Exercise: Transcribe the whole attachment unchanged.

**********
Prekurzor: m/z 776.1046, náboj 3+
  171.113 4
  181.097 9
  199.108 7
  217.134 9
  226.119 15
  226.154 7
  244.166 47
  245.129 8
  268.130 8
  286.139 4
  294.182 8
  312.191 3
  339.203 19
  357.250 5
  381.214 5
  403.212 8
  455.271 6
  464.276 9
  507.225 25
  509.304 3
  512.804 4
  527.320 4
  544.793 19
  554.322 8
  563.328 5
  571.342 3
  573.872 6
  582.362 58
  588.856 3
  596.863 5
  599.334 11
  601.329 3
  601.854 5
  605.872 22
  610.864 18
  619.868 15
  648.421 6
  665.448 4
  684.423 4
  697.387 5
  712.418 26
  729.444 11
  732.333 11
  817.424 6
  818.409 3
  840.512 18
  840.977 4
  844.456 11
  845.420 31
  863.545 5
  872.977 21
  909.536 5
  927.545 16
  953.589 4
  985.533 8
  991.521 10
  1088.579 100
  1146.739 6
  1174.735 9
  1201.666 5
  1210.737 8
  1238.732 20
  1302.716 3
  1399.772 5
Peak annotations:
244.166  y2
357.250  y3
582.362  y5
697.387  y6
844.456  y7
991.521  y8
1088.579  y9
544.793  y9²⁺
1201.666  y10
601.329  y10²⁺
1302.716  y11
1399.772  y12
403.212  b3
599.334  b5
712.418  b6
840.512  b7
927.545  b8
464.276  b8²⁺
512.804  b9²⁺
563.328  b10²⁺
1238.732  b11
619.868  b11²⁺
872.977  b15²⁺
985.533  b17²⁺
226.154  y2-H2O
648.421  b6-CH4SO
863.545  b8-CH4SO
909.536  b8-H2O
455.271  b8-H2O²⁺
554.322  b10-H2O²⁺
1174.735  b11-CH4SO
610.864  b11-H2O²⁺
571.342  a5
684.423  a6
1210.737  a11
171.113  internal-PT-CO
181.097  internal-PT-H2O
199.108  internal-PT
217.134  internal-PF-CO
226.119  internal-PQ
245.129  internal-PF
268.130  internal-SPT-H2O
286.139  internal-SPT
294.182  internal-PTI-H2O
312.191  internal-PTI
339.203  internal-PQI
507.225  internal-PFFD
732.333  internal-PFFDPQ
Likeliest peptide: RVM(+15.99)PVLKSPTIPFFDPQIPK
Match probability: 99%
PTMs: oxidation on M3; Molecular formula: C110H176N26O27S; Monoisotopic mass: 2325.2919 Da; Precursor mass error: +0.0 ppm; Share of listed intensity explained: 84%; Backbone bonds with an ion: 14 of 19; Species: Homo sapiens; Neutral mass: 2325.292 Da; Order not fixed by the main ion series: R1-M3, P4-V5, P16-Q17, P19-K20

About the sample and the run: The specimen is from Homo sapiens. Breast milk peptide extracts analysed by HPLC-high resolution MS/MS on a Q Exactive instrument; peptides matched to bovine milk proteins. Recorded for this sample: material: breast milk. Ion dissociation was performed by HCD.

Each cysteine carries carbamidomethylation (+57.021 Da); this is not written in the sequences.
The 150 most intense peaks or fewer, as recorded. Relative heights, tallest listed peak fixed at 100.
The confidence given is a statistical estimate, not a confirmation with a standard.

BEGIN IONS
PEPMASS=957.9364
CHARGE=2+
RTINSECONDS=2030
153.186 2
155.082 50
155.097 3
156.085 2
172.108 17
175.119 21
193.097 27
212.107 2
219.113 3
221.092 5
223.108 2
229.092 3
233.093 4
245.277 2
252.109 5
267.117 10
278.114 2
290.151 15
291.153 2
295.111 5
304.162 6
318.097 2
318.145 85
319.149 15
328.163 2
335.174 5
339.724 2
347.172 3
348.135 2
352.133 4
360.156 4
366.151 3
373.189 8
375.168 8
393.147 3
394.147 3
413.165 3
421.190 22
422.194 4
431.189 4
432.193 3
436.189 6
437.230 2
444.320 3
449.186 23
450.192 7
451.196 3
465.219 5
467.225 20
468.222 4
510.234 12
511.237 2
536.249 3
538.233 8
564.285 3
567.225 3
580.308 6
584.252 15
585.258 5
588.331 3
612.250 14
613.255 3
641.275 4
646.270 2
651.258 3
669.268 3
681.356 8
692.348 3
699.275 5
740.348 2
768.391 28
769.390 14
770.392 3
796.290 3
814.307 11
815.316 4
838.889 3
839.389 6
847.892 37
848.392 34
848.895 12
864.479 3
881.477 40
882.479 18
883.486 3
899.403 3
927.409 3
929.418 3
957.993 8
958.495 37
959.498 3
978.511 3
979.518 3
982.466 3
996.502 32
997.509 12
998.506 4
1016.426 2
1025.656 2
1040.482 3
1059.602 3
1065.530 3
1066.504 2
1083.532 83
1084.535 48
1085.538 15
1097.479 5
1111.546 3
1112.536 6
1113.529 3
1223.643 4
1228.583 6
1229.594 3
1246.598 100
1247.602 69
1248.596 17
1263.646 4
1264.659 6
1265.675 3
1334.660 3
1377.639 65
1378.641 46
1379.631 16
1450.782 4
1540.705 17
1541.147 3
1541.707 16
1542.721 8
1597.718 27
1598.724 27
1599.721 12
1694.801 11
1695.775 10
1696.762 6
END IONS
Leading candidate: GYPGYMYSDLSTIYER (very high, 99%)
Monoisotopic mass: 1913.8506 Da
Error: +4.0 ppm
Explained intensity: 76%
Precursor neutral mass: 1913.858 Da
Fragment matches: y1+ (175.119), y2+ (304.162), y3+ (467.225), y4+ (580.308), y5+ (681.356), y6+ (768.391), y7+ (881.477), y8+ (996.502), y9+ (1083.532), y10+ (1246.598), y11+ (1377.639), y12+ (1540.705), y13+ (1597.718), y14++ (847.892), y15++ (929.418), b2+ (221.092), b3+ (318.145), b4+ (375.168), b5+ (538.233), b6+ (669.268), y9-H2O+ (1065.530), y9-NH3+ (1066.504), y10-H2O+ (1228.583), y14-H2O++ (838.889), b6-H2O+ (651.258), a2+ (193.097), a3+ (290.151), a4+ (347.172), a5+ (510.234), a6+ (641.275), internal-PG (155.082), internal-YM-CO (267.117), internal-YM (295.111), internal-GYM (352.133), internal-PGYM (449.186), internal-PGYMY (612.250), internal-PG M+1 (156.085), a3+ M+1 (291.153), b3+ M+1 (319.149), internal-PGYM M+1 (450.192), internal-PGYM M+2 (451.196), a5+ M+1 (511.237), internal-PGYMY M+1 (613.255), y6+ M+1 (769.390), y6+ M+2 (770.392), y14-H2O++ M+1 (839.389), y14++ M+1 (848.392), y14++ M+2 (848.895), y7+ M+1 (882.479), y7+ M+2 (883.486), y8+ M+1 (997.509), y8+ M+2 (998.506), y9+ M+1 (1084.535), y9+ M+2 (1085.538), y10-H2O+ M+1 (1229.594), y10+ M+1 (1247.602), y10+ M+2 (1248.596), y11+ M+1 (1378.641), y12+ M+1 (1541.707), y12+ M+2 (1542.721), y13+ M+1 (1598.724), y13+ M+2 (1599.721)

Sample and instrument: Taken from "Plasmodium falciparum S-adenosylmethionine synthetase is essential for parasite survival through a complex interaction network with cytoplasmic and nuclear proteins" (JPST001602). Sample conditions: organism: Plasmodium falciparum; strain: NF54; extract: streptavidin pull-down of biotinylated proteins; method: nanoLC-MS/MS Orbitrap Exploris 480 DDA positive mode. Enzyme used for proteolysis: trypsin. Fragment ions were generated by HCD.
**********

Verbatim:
Prekurzor: m/z 776.1046, náboj 3+
  171.113 4
  181.097 9
  199.108 7
  217.134 9
  226.119 15
  226.154 7
  244.166 47
  245.129 8
  268.130 8
  286.139 4
  294.182 8
  312.191 3
  339.203 19
  357.250 5
  381.214 5
  403.212 8
  455.271 6
  464.276 9
  507.225 25
  509.304 3
  512.804 4
  527.320 4
  544.793 19
  554.322 8
  563.328 5
  571.342 3
  573.872 6
  582.362 58
  588.856 3
  596.863 5
  599.334 11
  601.329 3
  601.854 5
  605.872 22
  610.864 18
  619.868 15
  648.421 6
  665.448 4
  684.423 4
  697.387 5
  712.418 26
  729.444 11
  732.333 11
  817.424 6
  818.409 3
  840.512 18
  840.977 4
  844.456 11
  845.420 31
  863.545 5
  872.977 21
  909.536 5
  927.545 16
  953.589 4
  985.533 8
  991.521 10
  1088.579 100
  1146.739 6
  1174.735 9
  1201.666 5
  1210.737 8
  1238.732 20
  1302.716 3
  1399.772 5
Peak annotations:
244.166  y2
357.250  y3
582.362  y5
697.387  y6
844.456  y7
991.521  y8
1088.579  y9
544.793  y9²⁺
1201.666  y10
601.329  y10²⁺
1302.716  y11
1399.772  y12
403.212  b3
599.334  b5
712.418  b6
840.512  b7
927.545  b8
464.276  b8²⁺
512.804  b9²⁺
563.328  b10²⁺
1238.732  b11
619.868  b11²⁺
872.977  b15²⁺
985.533  b17²⁺
226.154  y2-H2O
648.421  b6-CH4SO
863.545  b8-CH4SO
909.536  b8-H2O
455.271  b8-H2O²⁺
554.322  b10-H2O²⁺
1174.735  b11-CH4SO
610.864  b11-H2O²⁺
571.342  a5
684.423  a6
1210.737  a11
171.113  internal-PT-CO
181.097  internal-PT-H2O
199.108  internal-PT
217.134  internal-PF-CO
226.119  internal-PQ
245.129  internal-PF
268.130  internal-SPT-H2O
286.139  internal-SPT
294.182  internal-PTI-H2O
312.191  internal-PTI
339.203  internal-PQI
507.225  internal-PFFD
732.333  internal-PFFDPQ
Likeliest peptide: RVM(+15.99)PVLKSPTIPFFDPQIPK
Match probability: 99%
PTMs: oxidation on M3; Molecular formula: C110H176N26O27S; Monoisotopic mass: 2325.2919 Da; Precursor mass error: +0.0 ppm; Share of listed intensity explained: 84%; Backbone bonds with an ion: 14 of 19; Species: Homo sapiens; Neutral mass: 2325.292 Da; Order not fixed by the main ion series: R1-M3, P4-V5, P16-Q17, P19-K20

About the sample and the run: The specimen is from Homo sapiens. Breast milk peptide extracts analysed by HPLC-high resolution MS/MS on a Q Exactive instrument; peptides matched to bovine milk proteins. Recorded for this sample: material: breast milk. Ion dissociation was performed by HCD.

Each cysteine carries carbamidomethylation (+57.021 Da); this is not written in the sequences.
The 150 most intense peaks or fewer, as recorded. Relative heights, tallest listed peak fixed at 100.
The confidence given is a statistical estimate, not a confirmation with a standard.

BEGIN IONS
PEPMASS=957.9364
CHARGE=2+
RTINSECONDS=2030
153.186 2
155.082 50
155.097 3
156.085 2
172.108 17
175.119 21
193.097 27
212.107 2
219.113 3
221.092 5
223.108 2
229.092 3
233.093 4
245.277 2
252.109 5
267.117 10
278.114 2
290.151 15
291.153 2
295.111 5
304.162 6
318.097 2
318.145 85
319.149 15
328.163 2
335.174 5
339.724 2
347.172 3
348.135 2
352.133 4
360.156 4
366.151 3
373.189 8
375.168 8
393.147 3
394.147 3
413.165 3
421.190 22
422.194 4
431.189 4
432.193 3
436.189 6
437.230 2
444.320 3
449.186 23
450.192 7
451.196 3
465.219 5
467.225 20
468.222 4
510.234 12
511.237 2
536.249 3
538.233 8
564.285 3
567.225 3
580.308 6
584.252 15
585.258 5
588.331 3
612.250 14
613.255 3
641.275 4
646.270 2
651.258 3
669.268 3
681.356 8
692.348 3
699.275 5
740.348 2
768.391 28
769.390 14
770.392 3
796.290 3
814.307 11
815.316 4
838.889 3
839.389 6
847.892 37
848.392 34
848.895 12
864.479 3
881.477 40
882.479 18
883.486 3
899.403 3
927.409 3
929.418 3
957.993 8
958.495 37
959.498 3
978.511 3
979.518 3
982.466 3
996.502 32
997.509 12
998.506 4
1016.426 2
1025.656 2
1040.482 3
1059.602 3
1065.530 3
1066.504 2
1083.532 83
1084.535 48
1085.538 15
1097.479 5
1111.546 3
1112.536 6
1113.529 3
1223.643 4
1228.583 6
1229.594 3
1246.598 100
1247.602 69
1248.596 17
1263.646 4
1264.659 6
1265.675 3
1334.660 3
1377.639 65
1378.641 46
1379.631 16
1450.782 4
1540.705 17
1541.147 3
1541.707 16
1542.721 8
1597.718 27
1598.724 27
1599.721 12
1694.801 11
1695.775 10
1696.762 6
END IONS
Leading candidate: GYPGYMYSDLSTIYER (very high, 99%)
Monoisotopic mass: 1913.8506 Da
Error: +4.0 ppm
Explained intensity: 76%
Precursor neutral mass: 1913.858 Da
Fragment matches: y1+ (175.119), y2+ (304.162), y3+ (467.225), y4+ (580.308), y5+ (681.356), y6+ (768.391), y7+ (881.477), y8+ (996.502), y9+ (1083.532), y10+ (1246.598), y11+ (1377.639), y12+ (1540.705), y13+ (1597.718), y14++ (847.892), y15++ (929.418), b2+ (221.092), b3+ (318.145), b4+ (375.168), b5+ (538.233), b6+ (669.268), y9-H2O+ (1065.530), y9-NH3+ (1066.504), y10-H2O+ (1228.583), y14-H2O++ (838.889), b6-H2O+ (651.258), a2+ (193.097), a3+ (290.151), a4+ (347.172), a5+ (510.234), a6+ (641.275), internal-PG (155.082), internal-YM-CO (267.117), internal-YM (295.111), internal-GYM (352.133), internal-PGYM (449.186), internal-PGYMY (612.250), internal-PG M+1 (156.085), a3+ M+1 (291.153), b3+ M+1 (319.149), internal-PGYM M+1 (450.192), internal-PGYM M+2 (451.196), a5+ M+1 (511.237), internal-PGYMY M+1 (613.255), y6+ M+1 (769.390), y6+ M+2 (770.392), y14-H2O++ M+1 (839.389), y14++ M+1 (848.392), y14++ M+2 (848.895), y7+ M+1 (882.479), y7+ M+2 (883.486), y8+ M+1 (997.509), y8+ M+2 (998.506), y9+ M+1 (1084.535), y9+ M+2 (1085.538), y10-H2O+ M+1 (1229.594), y10+ M+1 (1247.602), y10+ M+2 (1248.596), y11+ M+1 (1378.641), y12+ M+1 (1541.707), y12+ M+2 (1542.721), y13+ M+1 (1598.724), y13+ M+2 (1599.721)

Sample and instrument: Taken from "Plasmodium falciparum S-adenosylmethionine synthetase is essential for parasite survival through a complex interaction network with cytoplasmic and nuclear proteins" (JPST001602). Sample conditions: organism: Plasmodium falciparum; strain: NF54; extract: streptavidin pull-down of biotinylated proteins; method: nanoLC-MS/MS Orbitrap Exploris 480 DDA positive mode. Enzyme used for proteolysis: trypsin. Fragment ions were generated by HCD.